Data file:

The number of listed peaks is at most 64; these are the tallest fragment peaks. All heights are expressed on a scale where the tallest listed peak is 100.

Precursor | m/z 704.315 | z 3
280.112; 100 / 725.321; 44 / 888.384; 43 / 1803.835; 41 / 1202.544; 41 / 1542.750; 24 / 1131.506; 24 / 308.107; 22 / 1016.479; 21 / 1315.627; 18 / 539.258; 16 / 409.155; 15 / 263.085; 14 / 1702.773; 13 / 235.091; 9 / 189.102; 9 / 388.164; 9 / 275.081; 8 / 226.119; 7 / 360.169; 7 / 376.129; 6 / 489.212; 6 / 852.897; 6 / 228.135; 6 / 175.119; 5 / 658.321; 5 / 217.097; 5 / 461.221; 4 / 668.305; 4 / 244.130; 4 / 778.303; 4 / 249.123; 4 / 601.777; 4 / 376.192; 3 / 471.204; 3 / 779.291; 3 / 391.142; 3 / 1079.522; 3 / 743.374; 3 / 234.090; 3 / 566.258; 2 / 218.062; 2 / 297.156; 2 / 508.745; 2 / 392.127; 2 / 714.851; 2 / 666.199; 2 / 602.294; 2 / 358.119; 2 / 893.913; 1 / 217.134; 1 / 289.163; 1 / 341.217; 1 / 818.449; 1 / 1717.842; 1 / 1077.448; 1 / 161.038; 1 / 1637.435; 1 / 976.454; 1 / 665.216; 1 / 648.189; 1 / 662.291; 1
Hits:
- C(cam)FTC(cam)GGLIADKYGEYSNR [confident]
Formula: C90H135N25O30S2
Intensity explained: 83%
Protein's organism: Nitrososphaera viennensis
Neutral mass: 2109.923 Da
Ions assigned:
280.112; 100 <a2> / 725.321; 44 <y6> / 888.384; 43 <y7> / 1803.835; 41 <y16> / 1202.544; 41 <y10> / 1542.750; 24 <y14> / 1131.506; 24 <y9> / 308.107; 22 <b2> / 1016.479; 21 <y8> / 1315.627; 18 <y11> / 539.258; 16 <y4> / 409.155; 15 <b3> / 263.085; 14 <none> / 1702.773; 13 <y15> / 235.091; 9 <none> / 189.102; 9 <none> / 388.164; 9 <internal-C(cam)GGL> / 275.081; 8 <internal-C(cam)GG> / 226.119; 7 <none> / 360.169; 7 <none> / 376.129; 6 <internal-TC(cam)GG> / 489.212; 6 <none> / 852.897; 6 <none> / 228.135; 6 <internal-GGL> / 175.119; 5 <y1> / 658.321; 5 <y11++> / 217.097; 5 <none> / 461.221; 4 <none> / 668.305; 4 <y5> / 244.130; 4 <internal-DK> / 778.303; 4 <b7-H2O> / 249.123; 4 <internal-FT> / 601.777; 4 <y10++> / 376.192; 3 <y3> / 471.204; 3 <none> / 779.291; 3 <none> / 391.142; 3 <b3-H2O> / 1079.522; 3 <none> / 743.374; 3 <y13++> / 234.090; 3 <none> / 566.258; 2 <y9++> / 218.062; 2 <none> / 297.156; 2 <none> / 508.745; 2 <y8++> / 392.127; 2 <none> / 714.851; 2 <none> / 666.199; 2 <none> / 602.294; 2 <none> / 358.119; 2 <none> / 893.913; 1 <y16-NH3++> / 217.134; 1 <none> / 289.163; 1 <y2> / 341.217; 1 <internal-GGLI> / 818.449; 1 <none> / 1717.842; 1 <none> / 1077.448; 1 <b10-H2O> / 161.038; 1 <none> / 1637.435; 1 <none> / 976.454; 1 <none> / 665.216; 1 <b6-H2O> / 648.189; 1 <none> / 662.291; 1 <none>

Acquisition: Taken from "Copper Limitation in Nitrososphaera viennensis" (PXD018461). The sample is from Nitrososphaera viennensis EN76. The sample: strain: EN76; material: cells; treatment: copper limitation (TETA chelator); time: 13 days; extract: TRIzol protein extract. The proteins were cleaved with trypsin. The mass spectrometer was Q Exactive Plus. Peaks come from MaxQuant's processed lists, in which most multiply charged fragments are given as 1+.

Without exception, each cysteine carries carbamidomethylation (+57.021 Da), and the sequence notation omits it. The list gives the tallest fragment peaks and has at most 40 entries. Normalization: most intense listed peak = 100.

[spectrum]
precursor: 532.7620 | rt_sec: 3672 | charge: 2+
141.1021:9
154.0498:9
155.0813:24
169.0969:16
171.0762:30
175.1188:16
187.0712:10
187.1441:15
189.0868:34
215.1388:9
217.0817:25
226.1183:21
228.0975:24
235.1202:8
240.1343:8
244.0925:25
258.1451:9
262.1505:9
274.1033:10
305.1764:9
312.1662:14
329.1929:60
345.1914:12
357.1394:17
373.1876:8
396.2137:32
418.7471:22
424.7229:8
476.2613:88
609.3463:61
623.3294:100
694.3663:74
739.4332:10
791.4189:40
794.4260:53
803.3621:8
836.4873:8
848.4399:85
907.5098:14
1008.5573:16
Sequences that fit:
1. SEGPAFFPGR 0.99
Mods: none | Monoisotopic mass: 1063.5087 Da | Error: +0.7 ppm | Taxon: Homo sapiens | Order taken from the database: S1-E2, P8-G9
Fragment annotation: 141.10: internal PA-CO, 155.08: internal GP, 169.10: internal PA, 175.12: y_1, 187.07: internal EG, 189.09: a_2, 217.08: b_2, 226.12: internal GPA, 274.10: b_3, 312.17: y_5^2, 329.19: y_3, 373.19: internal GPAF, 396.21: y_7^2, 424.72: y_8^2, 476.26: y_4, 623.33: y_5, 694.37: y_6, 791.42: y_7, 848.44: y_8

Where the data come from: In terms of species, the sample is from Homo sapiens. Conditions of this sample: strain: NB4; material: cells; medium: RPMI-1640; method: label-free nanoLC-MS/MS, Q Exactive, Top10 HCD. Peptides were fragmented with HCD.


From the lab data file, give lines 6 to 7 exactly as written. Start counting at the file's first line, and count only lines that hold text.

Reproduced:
Formula: C90H135N25O30S2
Intensity explained: 83%